About Special Olympics Rhode Island
Special Olympics is a global movement that unleashes the human spirit the transformative power and joy of sports, every day around the world. Through sports, health, education and community programming, Special Olympics is tackling inactivity, intolerance, isolation and injustice that people throughout the world face, especially people with intellectual.
Special Olympics Rhode Island is one of the state’s most dynamic programs, providing over 1,600 year-round sports training and athletic competition opportunities to more than 3,200 children and adults with intellectual disabilities. Special Olympics Rhode Island hosts over 40 statewide tournaments and competitions each year in 21 official and demonstration sports.
The mission of Special Olympics Rhode Island is to provide year-round sports training and competition in a variety of Olympic-type sports for children and adults with intellectual disabilities, giving them continuing opportunities to develop physical fitness, demonstrate courage, experience joy, and participate in a sharing of gifts, skills and friendship with their families, other Special Olympics athletes and the community.
All training and competition opportunities are provided free of charge to the athletes and their families, enabling everyone to experience the benefits of Special Olympics that extend well beyond the playing field. Special Olympics was created by the Joseph P. Kennedy, Jr. Foundation. Special Olympics Rhode Island is authorized and accredited by Special Olympics, Inc. for the benefit of persons with intellectual disabilities.
Our Vision and Goals
Special Olympics envisions a world where people with intellectual disabilities lead healthy, vibrant lives grounded in ongoing sports and physical activities, sound nutrition and a deeply held commitment to improve, compete, achieve and demonstrate their personal bests to themselves and their communities.
Special Olympics envisions a world where people with intellectual disabilities and their families, know the best ways to optimize their health and well-being. We want to make sure that accessible information, resources, systems and policies exist at the individual at the individual, community, national and global levels that support them in realizing healthy and productive.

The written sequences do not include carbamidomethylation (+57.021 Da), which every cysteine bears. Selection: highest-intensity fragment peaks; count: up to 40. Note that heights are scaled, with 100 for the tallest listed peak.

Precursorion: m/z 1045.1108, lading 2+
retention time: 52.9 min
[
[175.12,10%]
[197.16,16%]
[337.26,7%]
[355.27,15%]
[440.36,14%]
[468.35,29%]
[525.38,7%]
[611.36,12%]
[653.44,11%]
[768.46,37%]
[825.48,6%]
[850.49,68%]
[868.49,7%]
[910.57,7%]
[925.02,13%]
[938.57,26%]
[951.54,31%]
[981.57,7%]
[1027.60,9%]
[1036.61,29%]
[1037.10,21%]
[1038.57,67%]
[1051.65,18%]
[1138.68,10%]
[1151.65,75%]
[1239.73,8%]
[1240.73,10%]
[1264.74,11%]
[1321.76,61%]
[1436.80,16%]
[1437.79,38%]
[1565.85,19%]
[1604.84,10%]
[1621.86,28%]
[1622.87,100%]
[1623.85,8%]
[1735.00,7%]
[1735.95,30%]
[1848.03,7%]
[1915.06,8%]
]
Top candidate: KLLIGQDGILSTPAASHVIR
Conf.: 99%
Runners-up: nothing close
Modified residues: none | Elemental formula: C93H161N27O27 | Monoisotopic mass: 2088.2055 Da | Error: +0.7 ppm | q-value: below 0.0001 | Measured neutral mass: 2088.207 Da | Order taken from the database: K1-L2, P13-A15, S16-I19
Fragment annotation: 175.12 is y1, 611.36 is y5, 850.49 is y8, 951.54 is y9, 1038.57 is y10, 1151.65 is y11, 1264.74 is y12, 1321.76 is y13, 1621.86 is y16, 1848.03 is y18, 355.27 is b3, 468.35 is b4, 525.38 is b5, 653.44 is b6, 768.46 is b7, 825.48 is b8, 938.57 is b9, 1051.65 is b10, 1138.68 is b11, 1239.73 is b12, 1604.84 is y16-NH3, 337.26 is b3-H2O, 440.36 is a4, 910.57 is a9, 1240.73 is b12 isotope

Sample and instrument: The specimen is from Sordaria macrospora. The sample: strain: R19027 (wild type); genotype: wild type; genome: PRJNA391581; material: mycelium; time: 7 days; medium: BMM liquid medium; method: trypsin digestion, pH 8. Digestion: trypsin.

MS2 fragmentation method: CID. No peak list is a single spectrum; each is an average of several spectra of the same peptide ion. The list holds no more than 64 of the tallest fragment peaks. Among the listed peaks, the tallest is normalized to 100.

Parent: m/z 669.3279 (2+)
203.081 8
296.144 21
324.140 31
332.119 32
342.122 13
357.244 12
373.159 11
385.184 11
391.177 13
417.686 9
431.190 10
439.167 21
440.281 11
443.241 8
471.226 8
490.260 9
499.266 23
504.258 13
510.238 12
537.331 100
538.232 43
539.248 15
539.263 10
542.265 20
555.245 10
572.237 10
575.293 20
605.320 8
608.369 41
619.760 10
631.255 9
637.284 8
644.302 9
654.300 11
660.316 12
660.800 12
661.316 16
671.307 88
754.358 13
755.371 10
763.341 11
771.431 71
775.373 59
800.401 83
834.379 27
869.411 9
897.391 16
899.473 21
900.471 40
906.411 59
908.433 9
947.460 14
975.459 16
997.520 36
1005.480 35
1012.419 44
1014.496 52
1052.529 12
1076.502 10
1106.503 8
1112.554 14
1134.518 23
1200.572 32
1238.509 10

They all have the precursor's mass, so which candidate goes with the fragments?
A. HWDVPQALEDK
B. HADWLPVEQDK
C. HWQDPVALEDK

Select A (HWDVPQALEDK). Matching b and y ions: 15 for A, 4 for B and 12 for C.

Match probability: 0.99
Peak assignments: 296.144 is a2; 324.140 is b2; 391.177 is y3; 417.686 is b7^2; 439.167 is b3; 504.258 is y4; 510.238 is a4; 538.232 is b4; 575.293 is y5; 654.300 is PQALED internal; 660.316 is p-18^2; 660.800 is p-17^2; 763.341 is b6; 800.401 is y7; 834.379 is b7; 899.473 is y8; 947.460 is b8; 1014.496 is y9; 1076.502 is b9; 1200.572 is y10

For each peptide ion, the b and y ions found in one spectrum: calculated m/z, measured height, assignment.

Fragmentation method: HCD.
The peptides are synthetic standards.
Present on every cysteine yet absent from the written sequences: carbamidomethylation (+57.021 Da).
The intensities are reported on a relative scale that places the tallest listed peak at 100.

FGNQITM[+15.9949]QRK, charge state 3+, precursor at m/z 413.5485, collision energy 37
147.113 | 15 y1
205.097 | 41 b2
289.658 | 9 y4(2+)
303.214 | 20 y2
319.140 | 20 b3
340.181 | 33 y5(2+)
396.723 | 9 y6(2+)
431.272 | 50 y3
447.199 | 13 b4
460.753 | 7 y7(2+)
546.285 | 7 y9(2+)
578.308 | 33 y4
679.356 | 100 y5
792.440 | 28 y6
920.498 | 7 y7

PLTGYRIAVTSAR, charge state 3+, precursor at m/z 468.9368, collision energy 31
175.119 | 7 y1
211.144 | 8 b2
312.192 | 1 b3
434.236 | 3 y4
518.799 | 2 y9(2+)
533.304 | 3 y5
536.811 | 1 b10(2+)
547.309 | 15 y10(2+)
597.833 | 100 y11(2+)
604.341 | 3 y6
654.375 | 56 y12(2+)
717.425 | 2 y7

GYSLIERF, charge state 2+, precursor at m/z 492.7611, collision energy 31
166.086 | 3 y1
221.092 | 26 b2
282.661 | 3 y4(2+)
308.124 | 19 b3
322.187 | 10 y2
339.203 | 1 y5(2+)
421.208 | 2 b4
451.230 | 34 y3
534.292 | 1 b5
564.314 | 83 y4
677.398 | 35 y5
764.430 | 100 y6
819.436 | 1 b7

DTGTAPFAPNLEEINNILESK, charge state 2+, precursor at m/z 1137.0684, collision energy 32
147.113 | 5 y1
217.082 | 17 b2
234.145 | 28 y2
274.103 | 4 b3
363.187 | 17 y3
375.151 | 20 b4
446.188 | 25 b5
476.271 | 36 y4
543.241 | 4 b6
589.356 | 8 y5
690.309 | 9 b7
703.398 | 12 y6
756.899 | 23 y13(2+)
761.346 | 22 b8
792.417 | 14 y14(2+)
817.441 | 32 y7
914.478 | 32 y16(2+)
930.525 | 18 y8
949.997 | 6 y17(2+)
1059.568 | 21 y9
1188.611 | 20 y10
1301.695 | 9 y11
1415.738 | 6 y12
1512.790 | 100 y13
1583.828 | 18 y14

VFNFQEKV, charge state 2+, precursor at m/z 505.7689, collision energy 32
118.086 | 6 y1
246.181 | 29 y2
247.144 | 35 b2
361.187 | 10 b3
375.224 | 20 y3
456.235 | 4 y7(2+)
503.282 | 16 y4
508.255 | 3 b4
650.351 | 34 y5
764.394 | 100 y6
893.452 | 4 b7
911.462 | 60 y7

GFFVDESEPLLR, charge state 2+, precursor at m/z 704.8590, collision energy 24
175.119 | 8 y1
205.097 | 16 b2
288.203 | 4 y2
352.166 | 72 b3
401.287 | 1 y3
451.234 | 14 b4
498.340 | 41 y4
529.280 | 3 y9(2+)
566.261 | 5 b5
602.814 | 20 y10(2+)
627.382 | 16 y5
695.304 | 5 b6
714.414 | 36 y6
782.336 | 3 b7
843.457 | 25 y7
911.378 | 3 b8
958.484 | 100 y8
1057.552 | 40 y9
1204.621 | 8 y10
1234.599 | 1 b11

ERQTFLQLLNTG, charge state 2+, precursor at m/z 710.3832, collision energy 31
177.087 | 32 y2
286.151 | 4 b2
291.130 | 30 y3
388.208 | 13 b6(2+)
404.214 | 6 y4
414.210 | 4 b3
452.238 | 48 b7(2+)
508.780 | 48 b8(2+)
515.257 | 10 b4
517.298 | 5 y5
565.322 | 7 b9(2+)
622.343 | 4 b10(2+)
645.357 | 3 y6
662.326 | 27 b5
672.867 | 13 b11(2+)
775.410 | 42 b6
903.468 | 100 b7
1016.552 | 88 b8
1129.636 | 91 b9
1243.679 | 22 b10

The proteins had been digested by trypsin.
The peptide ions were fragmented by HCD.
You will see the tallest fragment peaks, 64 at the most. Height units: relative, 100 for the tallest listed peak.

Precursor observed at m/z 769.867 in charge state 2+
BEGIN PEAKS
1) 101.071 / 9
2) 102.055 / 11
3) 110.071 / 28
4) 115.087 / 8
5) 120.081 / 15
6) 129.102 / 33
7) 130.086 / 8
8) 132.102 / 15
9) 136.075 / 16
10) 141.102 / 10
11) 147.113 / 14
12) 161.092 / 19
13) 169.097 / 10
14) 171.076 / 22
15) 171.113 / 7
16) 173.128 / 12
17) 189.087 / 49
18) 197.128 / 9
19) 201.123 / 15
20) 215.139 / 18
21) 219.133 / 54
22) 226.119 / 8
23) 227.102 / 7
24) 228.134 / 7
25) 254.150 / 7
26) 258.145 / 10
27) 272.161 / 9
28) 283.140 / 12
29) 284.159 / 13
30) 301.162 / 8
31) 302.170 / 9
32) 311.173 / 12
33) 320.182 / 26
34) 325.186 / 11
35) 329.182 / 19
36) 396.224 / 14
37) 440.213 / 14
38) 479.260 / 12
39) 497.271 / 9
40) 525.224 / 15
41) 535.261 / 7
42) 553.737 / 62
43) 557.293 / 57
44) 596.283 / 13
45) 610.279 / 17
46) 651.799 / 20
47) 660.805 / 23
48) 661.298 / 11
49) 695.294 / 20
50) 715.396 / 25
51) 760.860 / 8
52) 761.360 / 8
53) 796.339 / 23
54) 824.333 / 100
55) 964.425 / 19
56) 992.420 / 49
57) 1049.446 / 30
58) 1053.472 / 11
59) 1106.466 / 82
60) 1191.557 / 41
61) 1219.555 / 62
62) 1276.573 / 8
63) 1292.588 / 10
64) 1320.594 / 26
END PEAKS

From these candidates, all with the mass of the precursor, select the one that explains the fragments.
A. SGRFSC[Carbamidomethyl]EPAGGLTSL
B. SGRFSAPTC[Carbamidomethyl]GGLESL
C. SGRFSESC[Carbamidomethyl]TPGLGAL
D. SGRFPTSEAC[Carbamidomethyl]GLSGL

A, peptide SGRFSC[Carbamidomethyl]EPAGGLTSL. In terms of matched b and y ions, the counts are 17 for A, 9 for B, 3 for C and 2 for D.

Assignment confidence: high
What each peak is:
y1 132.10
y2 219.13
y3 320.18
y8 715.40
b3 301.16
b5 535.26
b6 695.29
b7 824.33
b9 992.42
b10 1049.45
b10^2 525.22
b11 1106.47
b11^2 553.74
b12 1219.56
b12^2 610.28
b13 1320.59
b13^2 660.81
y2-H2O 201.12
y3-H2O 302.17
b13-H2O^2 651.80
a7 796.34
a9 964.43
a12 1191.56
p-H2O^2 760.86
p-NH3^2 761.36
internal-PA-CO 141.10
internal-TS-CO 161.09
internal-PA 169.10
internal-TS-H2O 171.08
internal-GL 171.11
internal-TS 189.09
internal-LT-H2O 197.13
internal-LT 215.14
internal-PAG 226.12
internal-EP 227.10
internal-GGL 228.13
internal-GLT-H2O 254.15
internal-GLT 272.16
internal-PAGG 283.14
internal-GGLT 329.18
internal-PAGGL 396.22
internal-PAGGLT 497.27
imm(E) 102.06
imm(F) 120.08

At the first Special Olympics International Summer Games in 1968, Eunice Kennedy Shriver got down on the field during warm-ups. Shriver, the founder of Special Olympics, also loved being a coach. A few minutes after this picture was taken, she put on her bathing suit — and helped athletes and coaches at the aquatics events.
From a backyard summer camp for people with intellectual disabilities to a global movement, Special Olympics has been changing lives and attitudes for 48 years.
It all began in the 1950s and early 1960s, when Eunice Kennedy Shriver saw how unjustly and unfairly people with intellectual disabilities (ID) were treated. She also saw that many children with intellectual disabilities didn’t even have a place to play. She decided to take action.
Soon, her vision began to take shape, as she held a summer day camp for young people with intellectual disabilities in her own backyard. The goal was to learn what these children could do in sports and other activities – and not dwell on what they could not do.
Throughout the 1960s, Eunice Kennedy Shriver continued her pioneering work — both as the driving force behind President John F. Kennedy’s White House panel on people with intellectual disabilities and as the director of the Joseph P. Kennedy Jr. Foundation. Her vision and drive for justice eventually grew into the Special Olympics movement.
In 1968, Mrs. Shriver organized the first International Special Olympics Games at Soldiers Field in Chicago, in the belief that the lessons these athletes learned through sports would translate into new competence and success in school, in the workplace and in the community. Above all, Mrs. Shriver wanted the families and neighbors of people with intellectual disabilities to see what these individuals could accomplish, to take pride in their efforts and to rejoice in their victories.
Today, Special Olympics Inc. is the world’s largest provider of fitness training, education and athletic competition — coupled with social, life and leadership skill development opportunities — for children and adults with intellectual disabilities. Special Olympics Wisconsin, an accredited program of Special Olympics Inc., was founded in 1972 and is the largest sports program in Wisconsin for individuals with intellectual disabilities.
Special Olympics is a worldwide movement of more than 4.7 million athletes in 169 countries, where one can act locally, but make a global impact. With competitions around the world, daily training sessions and family leaders, athlete leaders and volunteers extending our message every day, Special Olympics is no longer just an event. We are a movement, inviting the world not only to attend Games but to think, feel and act differently about everything.
Join us, you will be helping to create a world of acceptance and inclusion for all!